Listen to the old wives.

Sometimes the conventional wisdom of the ages is a lot more appropriate than the medical community cares to admit. For example, that long-scorned theory that a pregnant woman needs to eat more because she is "eating for two" is not so far off the mark.

Obstetricians and other prenatal health professionals now have found that over-emphasis on weight control during pregnancy has major inherent dangers, both to mother and unborn child. What's important is a nourishing, well-balanced diet, not the extra 20 or 30 pounds.

At the same time, eating for two has taken on new importance in terms of what the pregnant woman eats, and what she breathes as well.

The American Academy of Pediatrics has stated, flat out, that no drug has been proven safe for the unborn or nursing child. That is a good place to start. But there is plenty of evidence about specific harmful effects of some substances.

A startling study by the National Institute of Neurologic and Communicative Disease Disorders and Stroke, which followed 3,500 infants for up to 7 years, showed a strong relationship between pain-killing drugs administered during labor and neurologic problems in many of the infants during their first year of life, or even longer. Other studies have outlined the dangers of using diuretics or even salt-restricted diets to control water retention.

Then there are other dangers in common substances usually not regarded as drugs -- but which are.

Dr. Theodore M. King, director and professor of the Department of Gynecology and Obstetrics at the Johns Hopkins University Medical School, and two obstetrical nurses -- Irene Morelli, associate director of the Maryland Nurses Association, and Zoila Ortega Acevedo, a writer on health issues -- are conducting a series of seminars for childbirth nurses, midwives, technicians and educators.

They are especially concerned with spreading the word on such common drug-filled items as cigarettes, coffee, tea, colas, chocolate, herbal teas and soups, alcoholic beverages, as well as over-the-counter products (ranging from antihistamines in cold, sleep and anti-emetic preparations to aspirin and other analgesics, and even vitamin and mineral supplements).

"In the first place," says Dr. King, "there is no way the Food and Drug Administration can make it mandatory that pharmaceutical companies test new preparations in pregnant women . . . but even if you did drug safety studies you'd still have all the problems of the interactions of multiple agents in a single administered drug." This, Dr. King says, is the major problem with over-the-counter medicines which often contain combinations of asprin, alcohol, antihistamines or caffeine.

Caffeine: This ubiquitous central nervous system and heart stimulant recently has been linked to birth defects, and the FDA has issued an alert to pregnant women. Although no "safe" limits have been set, Acevedo told the workshop that fetal damage can be seen at around 700 milligrams of daily caffeine ingestion. "You can get there without even noticing," she said. A 5-ounce cup of coffee has 110 mg. Instant coffee has 66; tea, 45; cola, 50. Chocolate also contains caffeine, as do common drugs such as Anacin.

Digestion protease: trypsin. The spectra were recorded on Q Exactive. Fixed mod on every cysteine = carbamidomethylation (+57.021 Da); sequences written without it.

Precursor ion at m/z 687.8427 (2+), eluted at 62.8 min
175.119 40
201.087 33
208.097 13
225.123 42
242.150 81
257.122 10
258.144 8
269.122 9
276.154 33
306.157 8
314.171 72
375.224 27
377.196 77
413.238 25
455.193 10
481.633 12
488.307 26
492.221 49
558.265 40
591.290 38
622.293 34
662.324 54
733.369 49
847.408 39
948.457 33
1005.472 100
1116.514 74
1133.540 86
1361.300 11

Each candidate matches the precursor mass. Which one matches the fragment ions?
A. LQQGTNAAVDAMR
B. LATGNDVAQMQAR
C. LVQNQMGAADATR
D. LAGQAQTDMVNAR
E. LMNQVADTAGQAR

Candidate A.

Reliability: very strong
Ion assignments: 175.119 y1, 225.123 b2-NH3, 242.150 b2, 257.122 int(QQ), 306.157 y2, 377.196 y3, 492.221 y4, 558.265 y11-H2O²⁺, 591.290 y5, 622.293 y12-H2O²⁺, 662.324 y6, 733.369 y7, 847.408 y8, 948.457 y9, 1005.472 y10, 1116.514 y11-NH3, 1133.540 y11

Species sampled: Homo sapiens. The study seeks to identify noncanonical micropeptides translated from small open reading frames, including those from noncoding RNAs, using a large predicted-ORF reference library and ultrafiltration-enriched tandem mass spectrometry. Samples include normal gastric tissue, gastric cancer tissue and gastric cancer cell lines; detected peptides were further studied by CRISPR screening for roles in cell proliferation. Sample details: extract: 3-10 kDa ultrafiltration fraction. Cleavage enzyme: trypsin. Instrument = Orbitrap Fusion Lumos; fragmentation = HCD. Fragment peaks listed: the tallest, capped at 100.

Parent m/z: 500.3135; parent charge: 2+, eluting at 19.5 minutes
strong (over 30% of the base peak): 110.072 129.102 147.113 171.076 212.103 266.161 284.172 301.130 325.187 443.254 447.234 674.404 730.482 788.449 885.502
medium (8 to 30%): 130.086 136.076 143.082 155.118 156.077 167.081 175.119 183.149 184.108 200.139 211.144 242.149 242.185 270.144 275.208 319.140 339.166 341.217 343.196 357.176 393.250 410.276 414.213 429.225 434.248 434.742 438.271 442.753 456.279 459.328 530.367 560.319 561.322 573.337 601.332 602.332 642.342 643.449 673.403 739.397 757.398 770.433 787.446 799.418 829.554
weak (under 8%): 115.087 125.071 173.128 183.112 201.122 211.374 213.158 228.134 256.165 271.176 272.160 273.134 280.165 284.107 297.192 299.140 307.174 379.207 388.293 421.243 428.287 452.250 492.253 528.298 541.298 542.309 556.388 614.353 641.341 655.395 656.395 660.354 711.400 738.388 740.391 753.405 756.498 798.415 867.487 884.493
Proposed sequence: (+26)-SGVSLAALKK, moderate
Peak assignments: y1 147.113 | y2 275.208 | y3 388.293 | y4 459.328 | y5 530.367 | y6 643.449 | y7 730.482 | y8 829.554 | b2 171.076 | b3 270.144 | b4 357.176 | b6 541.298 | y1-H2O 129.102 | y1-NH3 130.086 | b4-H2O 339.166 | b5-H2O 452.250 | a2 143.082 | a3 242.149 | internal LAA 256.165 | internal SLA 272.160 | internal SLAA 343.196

Herbal products: Full of potentially harmful chemicals, warn Acevedo and Morelli. "Who knows where they were harvested, or how they may have been contaminated." It is a mistake to assume that "natural" means "safe."

Alcohol: A central nervous system depressant. Excessive alcohol in pregnancies can cause congenital abnormalities and in extreme cases produce fetal alcohol syndrome, a life-threatening condition. The effects of alcohol are intensified if the woman smokes as well.

Cigarettes: The indictment against smoking in pregnancy continues to build. There are 4,000 substances in cigarettes and only a few have been tested. A few are enough: nicotine, a CNS stimulant; carbon Monoxide, interferes with the absorption of oxygen; cyanide, an out-and-out poison.

Smoking in pregnancy can cause complications for the mother, retard growth in the infant and has been linked to hyperactivity, respiratory problems, even retardation and other symptoms of brain damage. Even exposure to the smoke from the cigarettes, cigars and pipes of others can be damaging. The fact is simple: Cigarette smoke blocks oxygen to the developing fetus.The potential for damage is catastrophic. A new book, "Smoking for Two; Cigarettes and Pregnancy" by Peter A. Fried and Harry Oxorn ($10, Macmillan) should be required reading for any woman who smokes and is, or plans to be, pregnant.

A footnote: Dr. King, Irene Morelli and Zoila Acevedo are dedicated and knowledgable. The seminars, however, are sponsored by McNeil Consumer Products Co., which makes, among other things, the acetaminophen analgesic, Tylenol. Literature which accompanied the seminar implies that because studies have indicated some problems associated with aspirin, especially in the last weeks of pregnancy, "Tylenol" might be better. In fact, no studies document its safety in pregnancy, and its use in pregnancy should be encouraged no more than the use of any other drug.